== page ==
Clinton Frees $250 Million for Sex Abstinence Teaching

TIMES STAFF WRITER

The Clinton administration on Friday opened the coffers of a $250-million program designed to teach Americans that engaging in sex before marriage "is likely to have harmful psychological and physical effects" and that abstinence from extramarital sex "is the expected standard" of human behavior.

The new initiative, mandated by the sweeping 1996 welfare reform bill and outlined for states by the Department of Health and Human Services on Friday, is expected to spur a nationwide rush to develop courses that teach abstinence.

States are expected to focus their efforts on "those groups which are most likely to bear children out of wedlock," according to the guidelines presented to the states. Based on existing birth data, that focus signals that minority and low-income communities will become primary targets of the new teaching efforts.

California would command the largest slice of the newly available funds. Proposed state programs that meet the strict standards of the abstinence-education initiative could receive as much as $5.7 million in the fiscal year that begins in October.

For the state, which allocated $60 million for family planning programs in fiscal 1996, the new source of funds designed to combat teen and out-of-wedlock pregnancies could prompt a significant shift in spending. To receive the federal funds provided by the welfare bill, a state must put up $3 for every $4 the federal government provides.

"Most welfare reform proposals try to pick up the pieces after an out-of-wedlock birth has occurred," said Sen. Lauch Faircloth (R-N.C.), a congressional sponsor of the program. "It is much more effective to prevent young women from getting pregnant in the first place. And teaching young people to abstain from sexual activity is one of the best ways to accomplish that."

But many sex educators charge there is no evidence that such programs prevent teenagers from having sex. They warn that in an age when most teens have intercourse, abstinence-only programs offer little guidance on how to limit risks and manage sexual relationships responsibly.

"This is a classic example of throwing money at a problem," said Cory Richards, vice president of the Guttmacher Institute, a nonprofit organization that focuses on sexual- and reproductive-rights issues.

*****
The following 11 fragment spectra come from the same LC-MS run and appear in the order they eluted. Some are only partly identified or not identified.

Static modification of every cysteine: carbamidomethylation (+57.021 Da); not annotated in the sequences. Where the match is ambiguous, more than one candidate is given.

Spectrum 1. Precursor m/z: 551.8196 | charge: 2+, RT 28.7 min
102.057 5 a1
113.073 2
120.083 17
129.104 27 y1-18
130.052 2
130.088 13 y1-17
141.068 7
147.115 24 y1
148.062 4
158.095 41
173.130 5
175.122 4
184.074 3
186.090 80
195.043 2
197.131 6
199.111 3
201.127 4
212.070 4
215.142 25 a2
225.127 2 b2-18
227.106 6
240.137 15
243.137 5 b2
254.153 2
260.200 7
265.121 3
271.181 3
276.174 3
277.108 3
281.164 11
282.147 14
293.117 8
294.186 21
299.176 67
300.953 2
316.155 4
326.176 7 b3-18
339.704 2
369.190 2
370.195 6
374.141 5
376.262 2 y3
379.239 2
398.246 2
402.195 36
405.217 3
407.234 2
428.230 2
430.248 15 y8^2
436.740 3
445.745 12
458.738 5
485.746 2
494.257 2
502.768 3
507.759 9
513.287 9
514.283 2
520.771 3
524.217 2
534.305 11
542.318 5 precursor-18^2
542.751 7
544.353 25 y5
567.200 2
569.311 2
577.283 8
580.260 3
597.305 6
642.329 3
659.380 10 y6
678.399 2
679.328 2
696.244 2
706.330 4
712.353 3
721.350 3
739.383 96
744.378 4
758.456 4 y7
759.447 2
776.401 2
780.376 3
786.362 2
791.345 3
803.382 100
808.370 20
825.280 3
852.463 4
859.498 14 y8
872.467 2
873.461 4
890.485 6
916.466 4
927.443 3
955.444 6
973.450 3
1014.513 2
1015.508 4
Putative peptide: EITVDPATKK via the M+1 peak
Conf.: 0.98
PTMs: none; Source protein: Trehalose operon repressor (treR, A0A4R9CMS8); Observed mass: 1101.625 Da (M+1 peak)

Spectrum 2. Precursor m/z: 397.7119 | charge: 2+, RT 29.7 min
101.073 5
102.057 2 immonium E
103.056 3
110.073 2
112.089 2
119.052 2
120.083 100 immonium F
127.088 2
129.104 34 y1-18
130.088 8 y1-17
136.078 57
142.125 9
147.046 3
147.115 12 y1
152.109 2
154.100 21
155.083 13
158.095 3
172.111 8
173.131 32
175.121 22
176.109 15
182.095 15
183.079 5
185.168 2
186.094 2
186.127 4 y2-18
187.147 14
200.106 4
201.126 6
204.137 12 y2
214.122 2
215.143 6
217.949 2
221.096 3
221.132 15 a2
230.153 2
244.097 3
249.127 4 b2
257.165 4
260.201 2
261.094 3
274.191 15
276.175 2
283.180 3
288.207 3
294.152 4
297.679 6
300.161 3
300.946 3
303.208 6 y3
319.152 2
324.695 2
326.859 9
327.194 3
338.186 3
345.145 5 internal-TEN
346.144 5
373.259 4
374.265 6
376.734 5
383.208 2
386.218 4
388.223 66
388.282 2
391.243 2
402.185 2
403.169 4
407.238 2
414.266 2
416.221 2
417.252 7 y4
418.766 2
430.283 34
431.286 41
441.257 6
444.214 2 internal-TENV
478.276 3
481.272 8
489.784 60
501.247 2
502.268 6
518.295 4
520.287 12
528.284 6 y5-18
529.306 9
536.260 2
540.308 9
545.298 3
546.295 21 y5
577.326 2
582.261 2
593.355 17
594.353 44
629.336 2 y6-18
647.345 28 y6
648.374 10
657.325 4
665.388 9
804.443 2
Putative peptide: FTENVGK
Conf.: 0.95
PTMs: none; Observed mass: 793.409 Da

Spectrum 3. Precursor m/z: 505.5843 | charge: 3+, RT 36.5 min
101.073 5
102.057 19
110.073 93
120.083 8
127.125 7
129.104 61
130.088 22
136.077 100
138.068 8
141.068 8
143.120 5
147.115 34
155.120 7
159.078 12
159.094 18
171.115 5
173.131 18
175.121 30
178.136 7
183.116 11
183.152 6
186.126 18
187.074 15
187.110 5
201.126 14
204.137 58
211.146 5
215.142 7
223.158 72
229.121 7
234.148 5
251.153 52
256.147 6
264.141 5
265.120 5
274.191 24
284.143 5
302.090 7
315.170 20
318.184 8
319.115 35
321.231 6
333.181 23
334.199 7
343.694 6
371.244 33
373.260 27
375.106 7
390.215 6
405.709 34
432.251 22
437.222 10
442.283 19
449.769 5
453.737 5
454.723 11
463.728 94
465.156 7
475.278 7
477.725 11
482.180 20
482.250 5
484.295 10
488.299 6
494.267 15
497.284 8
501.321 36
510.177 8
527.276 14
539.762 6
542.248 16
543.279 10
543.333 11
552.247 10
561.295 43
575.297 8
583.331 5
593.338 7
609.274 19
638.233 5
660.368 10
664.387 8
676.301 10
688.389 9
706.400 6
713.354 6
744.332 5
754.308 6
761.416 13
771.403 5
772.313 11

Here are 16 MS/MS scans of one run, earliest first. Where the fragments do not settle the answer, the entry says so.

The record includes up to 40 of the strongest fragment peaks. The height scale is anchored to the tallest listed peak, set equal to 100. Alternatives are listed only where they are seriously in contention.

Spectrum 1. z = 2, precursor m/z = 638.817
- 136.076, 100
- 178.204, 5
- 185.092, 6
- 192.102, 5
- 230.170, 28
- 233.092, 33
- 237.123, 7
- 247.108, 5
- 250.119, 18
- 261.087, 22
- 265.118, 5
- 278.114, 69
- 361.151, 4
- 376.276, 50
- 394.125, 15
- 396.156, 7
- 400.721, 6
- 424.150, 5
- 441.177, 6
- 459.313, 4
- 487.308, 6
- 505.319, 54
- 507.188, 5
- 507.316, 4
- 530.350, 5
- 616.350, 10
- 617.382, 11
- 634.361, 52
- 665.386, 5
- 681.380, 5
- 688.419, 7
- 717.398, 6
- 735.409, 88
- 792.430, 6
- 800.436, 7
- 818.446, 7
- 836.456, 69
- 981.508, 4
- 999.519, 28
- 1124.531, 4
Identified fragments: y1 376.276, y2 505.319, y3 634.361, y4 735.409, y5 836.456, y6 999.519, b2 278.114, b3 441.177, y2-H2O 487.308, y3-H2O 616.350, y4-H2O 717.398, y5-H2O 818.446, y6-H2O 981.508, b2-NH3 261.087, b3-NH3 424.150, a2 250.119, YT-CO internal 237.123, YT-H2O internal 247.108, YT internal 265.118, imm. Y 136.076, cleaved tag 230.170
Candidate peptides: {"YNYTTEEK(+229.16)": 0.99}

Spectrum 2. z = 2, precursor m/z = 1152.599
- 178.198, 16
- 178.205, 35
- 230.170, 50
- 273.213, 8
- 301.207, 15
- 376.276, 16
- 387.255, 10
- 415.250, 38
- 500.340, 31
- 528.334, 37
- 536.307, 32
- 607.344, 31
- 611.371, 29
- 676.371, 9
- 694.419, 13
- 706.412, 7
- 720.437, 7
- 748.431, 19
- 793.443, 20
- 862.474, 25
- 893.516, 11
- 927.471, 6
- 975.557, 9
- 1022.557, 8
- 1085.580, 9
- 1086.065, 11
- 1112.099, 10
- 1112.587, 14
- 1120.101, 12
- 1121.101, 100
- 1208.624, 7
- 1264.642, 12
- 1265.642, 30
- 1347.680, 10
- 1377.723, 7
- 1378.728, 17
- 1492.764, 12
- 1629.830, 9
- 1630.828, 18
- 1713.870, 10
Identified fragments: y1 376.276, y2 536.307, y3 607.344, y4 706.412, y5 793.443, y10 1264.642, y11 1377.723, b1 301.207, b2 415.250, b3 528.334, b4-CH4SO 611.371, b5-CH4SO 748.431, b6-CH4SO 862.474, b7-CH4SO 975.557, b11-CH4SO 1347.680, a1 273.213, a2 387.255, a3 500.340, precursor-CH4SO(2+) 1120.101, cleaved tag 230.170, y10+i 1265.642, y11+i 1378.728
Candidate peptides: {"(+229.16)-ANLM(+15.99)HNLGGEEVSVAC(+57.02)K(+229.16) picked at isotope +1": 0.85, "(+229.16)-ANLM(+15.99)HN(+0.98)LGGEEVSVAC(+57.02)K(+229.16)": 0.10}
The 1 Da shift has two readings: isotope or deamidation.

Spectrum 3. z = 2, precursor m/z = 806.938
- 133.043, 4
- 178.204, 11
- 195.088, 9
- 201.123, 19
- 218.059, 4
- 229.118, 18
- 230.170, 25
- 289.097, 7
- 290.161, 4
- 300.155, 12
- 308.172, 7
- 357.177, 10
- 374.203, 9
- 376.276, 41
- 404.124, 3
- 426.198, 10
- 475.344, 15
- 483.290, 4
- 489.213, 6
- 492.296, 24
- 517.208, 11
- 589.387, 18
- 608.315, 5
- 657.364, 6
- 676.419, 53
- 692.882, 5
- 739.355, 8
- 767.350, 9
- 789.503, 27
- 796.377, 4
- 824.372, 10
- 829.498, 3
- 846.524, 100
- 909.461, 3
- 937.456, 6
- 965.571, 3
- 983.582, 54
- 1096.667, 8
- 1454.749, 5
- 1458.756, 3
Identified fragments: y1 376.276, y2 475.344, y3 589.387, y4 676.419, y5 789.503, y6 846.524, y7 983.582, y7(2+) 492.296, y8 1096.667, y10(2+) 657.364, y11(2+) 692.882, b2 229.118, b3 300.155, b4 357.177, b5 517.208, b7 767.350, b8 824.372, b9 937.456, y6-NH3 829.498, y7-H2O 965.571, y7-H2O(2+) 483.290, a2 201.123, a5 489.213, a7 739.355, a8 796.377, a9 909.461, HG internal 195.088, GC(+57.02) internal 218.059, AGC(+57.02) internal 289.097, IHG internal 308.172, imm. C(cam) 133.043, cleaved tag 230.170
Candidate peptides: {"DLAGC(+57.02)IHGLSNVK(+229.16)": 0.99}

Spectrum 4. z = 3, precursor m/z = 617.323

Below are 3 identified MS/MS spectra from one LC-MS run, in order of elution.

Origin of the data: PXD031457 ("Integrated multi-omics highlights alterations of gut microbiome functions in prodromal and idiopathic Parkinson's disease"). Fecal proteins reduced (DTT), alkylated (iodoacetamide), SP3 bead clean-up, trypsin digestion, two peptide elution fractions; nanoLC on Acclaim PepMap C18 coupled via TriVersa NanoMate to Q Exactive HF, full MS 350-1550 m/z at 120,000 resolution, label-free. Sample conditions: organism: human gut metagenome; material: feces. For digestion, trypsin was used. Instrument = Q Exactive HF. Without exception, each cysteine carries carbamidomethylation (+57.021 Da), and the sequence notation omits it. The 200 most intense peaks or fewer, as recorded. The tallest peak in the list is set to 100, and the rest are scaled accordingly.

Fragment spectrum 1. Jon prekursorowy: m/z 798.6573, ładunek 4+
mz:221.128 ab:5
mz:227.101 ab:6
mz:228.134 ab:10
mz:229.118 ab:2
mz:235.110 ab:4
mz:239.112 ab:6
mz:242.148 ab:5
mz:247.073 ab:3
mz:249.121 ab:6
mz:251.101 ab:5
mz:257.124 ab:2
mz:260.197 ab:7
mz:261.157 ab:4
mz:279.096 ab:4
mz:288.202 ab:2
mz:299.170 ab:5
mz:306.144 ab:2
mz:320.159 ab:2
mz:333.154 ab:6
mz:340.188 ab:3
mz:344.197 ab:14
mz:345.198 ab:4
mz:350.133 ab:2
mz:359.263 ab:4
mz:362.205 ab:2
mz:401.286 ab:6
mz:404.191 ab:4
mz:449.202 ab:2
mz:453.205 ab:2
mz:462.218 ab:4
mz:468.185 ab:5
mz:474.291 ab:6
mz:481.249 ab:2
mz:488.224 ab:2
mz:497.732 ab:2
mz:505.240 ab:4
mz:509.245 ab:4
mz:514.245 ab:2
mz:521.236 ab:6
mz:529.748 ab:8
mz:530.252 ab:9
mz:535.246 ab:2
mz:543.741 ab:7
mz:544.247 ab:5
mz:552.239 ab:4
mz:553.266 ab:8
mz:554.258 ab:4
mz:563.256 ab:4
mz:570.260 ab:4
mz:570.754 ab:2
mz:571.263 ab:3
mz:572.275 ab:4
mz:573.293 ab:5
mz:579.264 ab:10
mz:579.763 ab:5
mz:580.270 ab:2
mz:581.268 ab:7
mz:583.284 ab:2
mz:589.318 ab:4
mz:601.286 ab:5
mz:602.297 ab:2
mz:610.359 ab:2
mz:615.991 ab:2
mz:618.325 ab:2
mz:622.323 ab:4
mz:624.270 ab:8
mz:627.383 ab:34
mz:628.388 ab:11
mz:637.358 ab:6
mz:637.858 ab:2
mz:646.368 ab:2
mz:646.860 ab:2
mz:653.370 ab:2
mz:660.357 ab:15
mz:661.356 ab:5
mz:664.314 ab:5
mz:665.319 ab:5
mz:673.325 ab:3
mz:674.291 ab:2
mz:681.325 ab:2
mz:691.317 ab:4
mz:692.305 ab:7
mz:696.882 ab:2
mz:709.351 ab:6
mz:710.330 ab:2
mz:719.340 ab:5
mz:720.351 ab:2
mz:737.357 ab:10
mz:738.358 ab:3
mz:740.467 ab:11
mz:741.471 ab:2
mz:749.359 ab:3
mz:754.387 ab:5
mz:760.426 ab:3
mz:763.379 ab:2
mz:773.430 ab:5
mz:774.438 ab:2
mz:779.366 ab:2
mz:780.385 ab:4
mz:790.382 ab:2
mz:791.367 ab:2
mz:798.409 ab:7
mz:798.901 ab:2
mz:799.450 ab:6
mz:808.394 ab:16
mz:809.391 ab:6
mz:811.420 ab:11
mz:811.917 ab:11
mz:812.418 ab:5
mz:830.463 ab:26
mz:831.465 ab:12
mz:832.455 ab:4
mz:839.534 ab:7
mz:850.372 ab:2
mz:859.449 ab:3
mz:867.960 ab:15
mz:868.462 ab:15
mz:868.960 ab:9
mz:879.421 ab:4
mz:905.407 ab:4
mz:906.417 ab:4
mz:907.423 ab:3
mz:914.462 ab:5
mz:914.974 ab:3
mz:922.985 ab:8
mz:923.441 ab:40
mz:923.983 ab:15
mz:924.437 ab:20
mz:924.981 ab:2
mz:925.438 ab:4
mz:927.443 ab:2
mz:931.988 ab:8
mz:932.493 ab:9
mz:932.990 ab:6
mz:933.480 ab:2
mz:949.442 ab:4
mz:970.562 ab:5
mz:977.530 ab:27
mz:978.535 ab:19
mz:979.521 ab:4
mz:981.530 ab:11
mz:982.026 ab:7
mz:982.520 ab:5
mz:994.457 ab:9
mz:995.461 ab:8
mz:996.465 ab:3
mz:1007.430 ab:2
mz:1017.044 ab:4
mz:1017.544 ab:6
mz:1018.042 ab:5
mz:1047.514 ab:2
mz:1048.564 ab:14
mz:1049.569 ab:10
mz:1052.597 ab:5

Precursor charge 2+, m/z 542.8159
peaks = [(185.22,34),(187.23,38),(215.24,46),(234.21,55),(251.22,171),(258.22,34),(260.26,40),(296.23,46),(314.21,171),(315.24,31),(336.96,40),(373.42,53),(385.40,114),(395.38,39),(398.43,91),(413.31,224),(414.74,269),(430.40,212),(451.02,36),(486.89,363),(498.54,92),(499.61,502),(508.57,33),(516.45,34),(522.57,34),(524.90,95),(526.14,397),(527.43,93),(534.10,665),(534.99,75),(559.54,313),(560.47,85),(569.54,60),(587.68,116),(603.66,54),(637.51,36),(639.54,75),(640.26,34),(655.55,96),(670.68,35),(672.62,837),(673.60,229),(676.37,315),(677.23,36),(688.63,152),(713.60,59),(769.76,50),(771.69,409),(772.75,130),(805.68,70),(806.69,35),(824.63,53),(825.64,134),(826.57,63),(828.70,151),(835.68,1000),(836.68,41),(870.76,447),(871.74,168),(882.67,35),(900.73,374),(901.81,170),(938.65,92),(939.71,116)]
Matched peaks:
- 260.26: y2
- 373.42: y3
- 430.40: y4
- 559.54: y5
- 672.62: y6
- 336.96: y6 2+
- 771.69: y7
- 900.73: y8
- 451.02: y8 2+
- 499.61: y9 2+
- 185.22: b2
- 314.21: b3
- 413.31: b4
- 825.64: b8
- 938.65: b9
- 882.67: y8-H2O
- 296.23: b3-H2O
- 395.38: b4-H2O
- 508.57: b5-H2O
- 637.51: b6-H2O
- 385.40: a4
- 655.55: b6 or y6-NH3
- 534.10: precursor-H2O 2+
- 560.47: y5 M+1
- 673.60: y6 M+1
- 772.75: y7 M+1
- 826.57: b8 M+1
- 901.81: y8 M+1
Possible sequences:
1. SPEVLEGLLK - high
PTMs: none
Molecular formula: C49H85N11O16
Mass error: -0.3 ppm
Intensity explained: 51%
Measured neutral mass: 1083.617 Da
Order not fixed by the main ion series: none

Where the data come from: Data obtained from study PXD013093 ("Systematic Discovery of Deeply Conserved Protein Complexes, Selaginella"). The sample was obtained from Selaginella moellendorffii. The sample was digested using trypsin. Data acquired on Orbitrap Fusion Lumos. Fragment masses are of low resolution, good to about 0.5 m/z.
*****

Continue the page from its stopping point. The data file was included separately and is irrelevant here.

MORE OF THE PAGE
"It's one thing to throw money at the problem when you have a reasonable indication you have something that works. It's one thing to invest in a pilot program, test the idea out and insist on rigorous evaluation, so if it works, it can be replicated and if not, discarded."

But, added Richards, "it's another thing to take $50 million--which is not petty cash--and throw it at abstinence education when there isn't much indication it's going to work."

The program provides $50 million in federal funds for 1998 and for each of the four succeeding years.

Critics complain that the initiative could prompt a flight by many states from existing programs that teach abstinence as a key part of a more comprehensive sex education curriculum. It could make "abstinence-only" programs, which would not permit discussion of birth control or "safe sex" methods, more attractive investments for states than "abstinence-based" programs that urge teens to delay sex but also teach them how to reduce the risk of pregnancy or sexually transmitted disease in the event they do have intercourse.

Critics consider that a dangerous gamble in an era when extramarital sex is in fact the norm among Americans, and when a majority of teens--56% of girls and 73% of boys--have had intercourse by the time they are 18. Given the dramatic rise in the age of Americans' first marriages, the average teen will be sexually active for about eight years before marrying.

Elayne Bennett, the founder of an abstinence-based program called Best Friends, with headquarters in Washington, D.C., disputes the charge that abstinence-only programs are ineffective in delaying the onset of sexual activity and stemming teen pregnancy.

Some of the abstinence-only programs that have led critics to brand them ineffective were little more than rallies exhorting students--many of whom were already sexually active--to "just say no."

"Abstinence does work," Bennett said in an interview. "I know it works, if it is conducted in a sincere, committed manner in which you give the amount of time that's necessary to give the instruction and put in place the support system, which has to be there. If you do that, you will have fewer girls that will be sexually active."

Bennett's program, which includes girls from fifth to ninth grades, calls upon young women to abstain from sex until marriage. But the program asks its participants for an explicit commitment that they will abstain until high school graduation.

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